Pokemon Legends: Arceus
Made by: Game Freak
Publisher: Nintendo, The Pokemon Company
Platforms: Nintendo Switch
Release date: 28/01/2022
Emoji summary: 🌎🌠🥰
Review by: GDLP
Spoilers: no story spoilers, just mechanics
Ever since I learnt about Pokémon, I’ve had two versions of it in my mind.
One version has been based around the full world imaginary that the lore of Pokémon presents. I’m thinking about the core of this whole thing: the exciting alternative universe where people have animals all around them, animals that are somehow more alive than the ones we know on our planet. These are creatures imbued with magical abilities that can be elemental or stranger than that: they come in types like psychic, dragon and ghost. They all look so different according to their species and where they can be found in the landscape, and hundreds of Pokémon have been discovered so far. We can spot them in tall grass, forests, oceans, mountains, labs, lava, and even flying past us in the sky.
This sprawling, lively vision is the version of Pokémon I have always loved. From childhood, I subscribed to its mythology. I dreamt of catching and keeping little sidekicks; imagined living with them, working with them, training them for sport and glory. I just think I would find so much enjoyment in a world where wilderness and civilisation overlap like that — but instead I live in England so I just have to get a cat, some plushies, and do with. God, there are plenty of imagined worlds I wish I could escape rope to but Pokemon continues to be my preference. It’s just so loveable and warm.
So, that’s one of the versions, anyway. The other version of Pokémon I have in mind is the one I know directly from the main game series. Now, I have dutifully played through almost all of these titles from Red and Blue to present day, putting more hours into this franchise than anything else by far, graduating with Pokémon through generations of consoles. But as much as I have enjoyed my time with these games, they have consistently taken the fiction of Pokémon and flattened it into brief, easy, strategic RPGs that have felt a little less loveable than the idea of the world I’ve had in my head this whole time. To carry on talking animals, it’s very much been like a butterfly pinned down in a museum exhibit, keeping its colour but none of its liveliness; I feel like it’s been my job as the player to project a soul onto the limp thing I’ve been given, to basically convince myself its alive and meaningful.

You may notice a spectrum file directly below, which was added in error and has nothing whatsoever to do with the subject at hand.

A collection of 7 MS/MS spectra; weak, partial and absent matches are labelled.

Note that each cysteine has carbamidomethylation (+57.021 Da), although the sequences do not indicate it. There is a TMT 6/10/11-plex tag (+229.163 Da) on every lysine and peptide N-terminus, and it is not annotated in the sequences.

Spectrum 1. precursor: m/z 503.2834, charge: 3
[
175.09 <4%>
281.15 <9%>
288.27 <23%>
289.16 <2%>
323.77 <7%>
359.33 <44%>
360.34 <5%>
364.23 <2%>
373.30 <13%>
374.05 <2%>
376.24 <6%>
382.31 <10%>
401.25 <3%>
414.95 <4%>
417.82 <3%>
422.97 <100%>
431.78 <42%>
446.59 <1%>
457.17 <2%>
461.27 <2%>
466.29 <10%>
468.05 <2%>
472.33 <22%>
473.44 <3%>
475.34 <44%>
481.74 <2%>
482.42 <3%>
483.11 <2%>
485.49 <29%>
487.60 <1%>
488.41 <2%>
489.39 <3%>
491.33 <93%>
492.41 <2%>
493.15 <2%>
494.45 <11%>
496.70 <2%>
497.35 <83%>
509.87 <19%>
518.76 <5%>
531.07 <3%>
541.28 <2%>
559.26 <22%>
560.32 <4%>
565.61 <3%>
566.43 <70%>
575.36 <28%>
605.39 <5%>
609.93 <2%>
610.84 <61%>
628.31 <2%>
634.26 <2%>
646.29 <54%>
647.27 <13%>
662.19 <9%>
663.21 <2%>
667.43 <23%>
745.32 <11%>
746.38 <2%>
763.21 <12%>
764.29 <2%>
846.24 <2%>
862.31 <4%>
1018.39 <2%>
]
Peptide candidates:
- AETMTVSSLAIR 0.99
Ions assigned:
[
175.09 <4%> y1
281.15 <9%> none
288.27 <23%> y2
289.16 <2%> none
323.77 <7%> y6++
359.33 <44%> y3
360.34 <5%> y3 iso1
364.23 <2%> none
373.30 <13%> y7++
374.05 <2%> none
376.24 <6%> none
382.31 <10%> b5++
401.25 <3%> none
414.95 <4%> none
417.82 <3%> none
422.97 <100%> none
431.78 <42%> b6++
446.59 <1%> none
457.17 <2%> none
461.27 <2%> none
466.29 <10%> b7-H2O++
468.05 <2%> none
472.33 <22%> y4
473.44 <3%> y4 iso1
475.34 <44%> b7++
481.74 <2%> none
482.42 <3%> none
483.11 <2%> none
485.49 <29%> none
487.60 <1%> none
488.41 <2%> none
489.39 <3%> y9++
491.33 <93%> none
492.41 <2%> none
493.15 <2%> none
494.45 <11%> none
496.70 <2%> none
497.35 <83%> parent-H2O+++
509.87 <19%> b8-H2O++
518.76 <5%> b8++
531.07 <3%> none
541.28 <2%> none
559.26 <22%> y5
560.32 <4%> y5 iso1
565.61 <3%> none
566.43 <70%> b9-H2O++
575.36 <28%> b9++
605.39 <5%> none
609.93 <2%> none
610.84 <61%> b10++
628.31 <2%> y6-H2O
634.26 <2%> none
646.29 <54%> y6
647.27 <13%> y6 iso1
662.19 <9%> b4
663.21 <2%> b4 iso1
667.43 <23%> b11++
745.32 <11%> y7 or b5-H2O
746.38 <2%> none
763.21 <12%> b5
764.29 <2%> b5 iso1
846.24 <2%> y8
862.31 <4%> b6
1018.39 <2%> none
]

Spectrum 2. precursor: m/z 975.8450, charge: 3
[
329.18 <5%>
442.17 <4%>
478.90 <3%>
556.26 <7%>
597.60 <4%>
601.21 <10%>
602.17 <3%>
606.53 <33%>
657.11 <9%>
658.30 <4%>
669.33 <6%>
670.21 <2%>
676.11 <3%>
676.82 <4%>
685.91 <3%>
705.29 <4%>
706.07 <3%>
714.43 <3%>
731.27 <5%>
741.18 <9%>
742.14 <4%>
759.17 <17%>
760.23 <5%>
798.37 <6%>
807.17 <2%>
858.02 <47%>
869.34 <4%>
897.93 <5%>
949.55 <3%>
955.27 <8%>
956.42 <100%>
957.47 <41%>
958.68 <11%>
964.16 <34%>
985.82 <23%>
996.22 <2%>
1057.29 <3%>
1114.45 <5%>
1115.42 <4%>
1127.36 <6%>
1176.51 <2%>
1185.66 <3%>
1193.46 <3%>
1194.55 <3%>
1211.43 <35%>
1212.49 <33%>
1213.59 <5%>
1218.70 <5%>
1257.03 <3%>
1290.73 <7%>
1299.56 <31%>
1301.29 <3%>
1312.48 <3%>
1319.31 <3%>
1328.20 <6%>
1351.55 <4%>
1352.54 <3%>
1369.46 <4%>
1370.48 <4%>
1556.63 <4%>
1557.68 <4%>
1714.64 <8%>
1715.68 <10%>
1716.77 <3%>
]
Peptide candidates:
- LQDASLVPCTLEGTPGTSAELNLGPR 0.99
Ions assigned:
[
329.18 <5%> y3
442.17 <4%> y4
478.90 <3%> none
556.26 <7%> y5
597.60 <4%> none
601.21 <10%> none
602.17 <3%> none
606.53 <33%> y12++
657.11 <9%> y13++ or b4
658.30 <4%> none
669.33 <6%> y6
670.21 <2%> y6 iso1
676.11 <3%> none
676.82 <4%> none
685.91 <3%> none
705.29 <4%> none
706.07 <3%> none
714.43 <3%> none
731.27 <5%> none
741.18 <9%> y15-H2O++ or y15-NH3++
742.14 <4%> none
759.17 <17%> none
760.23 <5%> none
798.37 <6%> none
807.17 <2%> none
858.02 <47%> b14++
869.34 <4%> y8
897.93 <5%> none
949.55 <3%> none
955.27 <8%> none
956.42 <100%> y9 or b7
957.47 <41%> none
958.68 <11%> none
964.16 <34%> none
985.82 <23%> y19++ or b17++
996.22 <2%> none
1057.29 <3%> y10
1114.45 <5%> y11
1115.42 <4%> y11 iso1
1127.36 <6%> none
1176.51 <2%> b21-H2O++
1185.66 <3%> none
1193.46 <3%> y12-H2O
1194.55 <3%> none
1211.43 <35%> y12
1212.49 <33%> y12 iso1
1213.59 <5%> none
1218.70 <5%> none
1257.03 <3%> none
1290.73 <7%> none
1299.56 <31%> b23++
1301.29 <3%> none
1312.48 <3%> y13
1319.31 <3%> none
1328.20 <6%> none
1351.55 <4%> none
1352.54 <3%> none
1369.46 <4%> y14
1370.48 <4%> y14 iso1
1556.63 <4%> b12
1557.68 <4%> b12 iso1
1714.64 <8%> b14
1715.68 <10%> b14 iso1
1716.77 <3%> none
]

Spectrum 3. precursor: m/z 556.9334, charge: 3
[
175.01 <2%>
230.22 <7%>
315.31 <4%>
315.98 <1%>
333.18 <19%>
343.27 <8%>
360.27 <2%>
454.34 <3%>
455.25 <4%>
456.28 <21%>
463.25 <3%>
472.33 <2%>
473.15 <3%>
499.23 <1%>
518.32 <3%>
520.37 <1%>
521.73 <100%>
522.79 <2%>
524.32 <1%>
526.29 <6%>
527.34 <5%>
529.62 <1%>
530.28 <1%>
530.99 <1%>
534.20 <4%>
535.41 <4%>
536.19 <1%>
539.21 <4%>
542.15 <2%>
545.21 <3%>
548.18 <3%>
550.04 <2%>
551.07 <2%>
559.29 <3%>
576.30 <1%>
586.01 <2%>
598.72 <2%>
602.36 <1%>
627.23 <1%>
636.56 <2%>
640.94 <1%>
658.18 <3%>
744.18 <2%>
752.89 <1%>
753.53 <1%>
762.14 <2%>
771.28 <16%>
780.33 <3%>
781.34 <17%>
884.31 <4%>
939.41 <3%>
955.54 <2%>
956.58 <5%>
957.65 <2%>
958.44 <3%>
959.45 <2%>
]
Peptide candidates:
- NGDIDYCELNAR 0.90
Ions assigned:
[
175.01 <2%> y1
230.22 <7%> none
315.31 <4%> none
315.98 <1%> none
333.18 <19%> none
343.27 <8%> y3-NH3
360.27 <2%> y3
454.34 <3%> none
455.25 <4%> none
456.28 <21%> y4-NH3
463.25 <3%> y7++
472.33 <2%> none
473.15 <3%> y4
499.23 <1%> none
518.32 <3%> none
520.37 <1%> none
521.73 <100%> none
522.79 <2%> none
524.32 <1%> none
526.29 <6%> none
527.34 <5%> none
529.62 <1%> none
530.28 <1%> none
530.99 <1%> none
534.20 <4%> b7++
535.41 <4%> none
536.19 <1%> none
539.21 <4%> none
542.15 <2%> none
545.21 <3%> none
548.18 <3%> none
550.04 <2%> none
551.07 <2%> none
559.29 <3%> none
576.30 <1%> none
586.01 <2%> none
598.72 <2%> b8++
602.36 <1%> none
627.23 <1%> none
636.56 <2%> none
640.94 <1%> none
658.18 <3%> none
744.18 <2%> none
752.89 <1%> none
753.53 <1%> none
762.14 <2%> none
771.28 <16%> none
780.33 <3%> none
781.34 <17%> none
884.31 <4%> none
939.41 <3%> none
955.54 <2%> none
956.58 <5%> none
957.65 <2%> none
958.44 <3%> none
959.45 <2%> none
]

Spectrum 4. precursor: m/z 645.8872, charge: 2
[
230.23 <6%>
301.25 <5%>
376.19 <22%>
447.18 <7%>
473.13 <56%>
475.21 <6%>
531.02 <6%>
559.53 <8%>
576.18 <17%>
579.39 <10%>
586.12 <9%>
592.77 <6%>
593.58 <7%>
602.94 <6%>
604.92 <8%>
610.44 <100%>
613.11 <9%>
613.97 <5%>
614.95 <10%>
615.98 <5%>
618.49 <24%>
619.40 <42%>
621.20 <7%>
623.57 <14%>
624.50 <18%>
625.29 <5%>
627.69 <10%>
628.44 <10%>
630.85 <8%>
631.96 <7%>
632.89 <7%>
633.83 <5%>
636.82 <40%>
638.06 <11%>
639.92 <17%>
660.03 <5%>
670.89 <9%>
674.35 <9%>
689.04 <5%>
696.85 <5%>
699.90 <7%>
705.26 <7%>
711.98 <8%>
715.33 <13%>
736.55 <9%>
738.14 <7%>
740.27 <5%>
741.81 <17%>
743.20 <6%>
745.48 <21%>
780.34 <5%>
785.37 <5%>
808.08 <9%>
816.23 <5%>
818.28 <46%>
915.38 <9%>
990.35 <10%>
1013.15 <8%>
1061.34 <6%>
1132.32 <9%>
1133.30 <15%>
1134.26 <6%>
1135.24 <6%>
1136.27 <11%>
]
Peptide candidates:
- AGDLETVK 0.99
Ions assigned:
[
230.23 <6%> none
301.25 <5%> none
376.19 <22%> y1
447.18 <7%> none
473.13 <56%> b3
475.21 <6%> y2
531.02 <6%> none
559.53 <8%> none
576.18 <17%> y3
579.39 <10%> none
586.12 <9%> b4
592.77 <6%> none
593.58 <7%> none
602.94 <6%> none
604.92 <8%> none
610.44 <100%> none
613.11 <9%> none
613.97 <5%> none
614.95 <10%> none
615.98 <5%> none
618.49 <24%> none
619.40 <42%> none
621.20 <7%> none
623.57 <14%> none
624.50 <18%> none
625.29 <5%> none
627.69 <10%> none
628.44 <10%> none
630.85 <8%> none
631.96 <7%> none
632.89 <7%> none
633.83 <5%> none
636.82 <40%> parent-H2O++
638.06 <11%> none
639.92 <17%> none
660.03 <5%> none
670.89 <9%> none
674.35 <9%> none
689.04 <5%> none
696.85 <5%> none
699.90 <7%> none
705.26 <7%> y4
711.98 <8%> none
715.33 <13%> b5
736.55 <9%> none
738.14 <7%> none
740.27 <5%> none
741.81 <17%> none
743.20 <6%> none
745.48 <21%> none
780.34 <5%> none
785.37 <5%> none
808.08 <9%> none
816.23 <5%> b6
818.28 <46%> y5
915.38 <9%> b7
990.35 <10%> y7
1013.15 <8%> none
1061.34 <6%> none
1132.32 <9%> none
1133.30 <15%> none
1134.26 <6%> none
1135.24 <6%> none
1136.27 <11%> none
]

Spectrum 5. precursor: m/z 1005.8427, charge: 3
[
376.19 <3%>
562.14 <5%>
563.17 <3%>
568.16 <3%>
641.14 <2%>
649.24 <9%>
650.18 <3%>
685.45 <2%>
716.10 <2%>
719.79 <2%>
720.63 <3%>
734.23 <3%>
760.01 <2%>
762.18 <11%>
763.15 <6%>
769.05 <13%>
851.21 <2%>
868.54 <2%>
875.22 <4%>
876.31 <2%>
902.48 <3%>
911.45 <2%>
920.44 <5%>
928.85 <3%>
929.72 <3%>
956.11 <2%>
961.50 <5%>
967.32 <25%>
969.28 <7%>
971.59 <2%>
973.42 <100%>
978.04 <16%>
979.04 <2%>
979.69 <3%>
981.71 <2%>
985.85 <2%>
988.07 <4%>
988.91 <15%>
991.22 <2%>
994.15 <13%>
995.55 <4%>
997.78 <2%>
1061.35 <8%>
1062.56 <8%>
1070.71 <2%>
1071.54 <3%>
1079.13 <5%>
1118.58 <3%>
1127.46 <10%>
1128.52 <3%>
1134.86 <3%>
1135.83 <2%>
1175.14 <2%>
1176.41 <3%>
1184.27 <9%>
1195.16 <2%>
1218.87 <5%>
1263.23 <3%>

That might be too dramatic a metaphor but I’m going to roll with it, because maybe it’s not just me. When you looked down at the green, un-lit, dot-matrix screen of the original Game Boy, did you imagine the game world inside the console was green, dark and flat as well? Some games definitely felt that way, pinned behind the plastic. But when I think back to the earliest Pokémon titles, I remember an experience that was much more involved. In my memory, those games had a colour and a depth that wasn’t even possible on the Game Boy. The plastic screen was a tiny portal all of a sudden. And yet, I projected dimension and detail onto the images I saw anyway; I did what you might do when you imagine the face of a character in a book, someone whose description only actually exists in words.
According to my memory, my over-active childhood fantasy, I really did see the red and white Pokéballs I had to choose from on Professor Oak’s desk, the one at the end of a long wood-panelled room. I really did claw my game-way through a maze of a forest, and then slog, heavily, slowly through a blacked out cave. The towns I visited between these geographies weren’t simple, monochrome stop-offs. They were arranged well, with coloured rooftops over buildings, and neat hedges and fences that gave the whole place a shape. Patches of flowers danced with the wind. The water lapped against the boardwalk. I knew these maps, I knew where to go, and I knew where everyone lived. And even though I couldn’t have done this next part, I half-remember navigating the game through the eyes of my avatar, and not from my outside, human, top-down view.
I was a kid making up stories on the school yard based on the shapes and lines of paint on the floor. The battles weren’t turn-based text-based actions but explosive and tense instead, scenes more fitting of the word ‘battle.’ And the Pokémon themselves weren’t coated in that grey-green effect of the Game Boy screen. Squirtle was wet and and cute and blue, Dewgong was a milky clownish white, and as far as I remember, Moltres was definitely on fire.
No, I only think I saw those colours in the colourless Red and Blue games and I only think I travelled the breadth and depth of Kanto. When I was young, I so badly wanted the world of Pokémon to be real — and honestly, I still do — that I played the games with all this extra imagination to make them so. And the thing is, the projections did not end there. I grew up and watched the capacity for art and game design become more impressive and immersive. Games became these big, mad, exciting kaleidoscopes. Acutely fictional and yet convincingly real. I played other titles where I could walk freely through artwork and see a story happening from all angles, up close; take my own directions; make my own decisions and deal with my own consequences too. But while so many other studios took advantage of technological developments, the main games in the Pokémon series stayed politely and carefully the same. They stayed feeling old.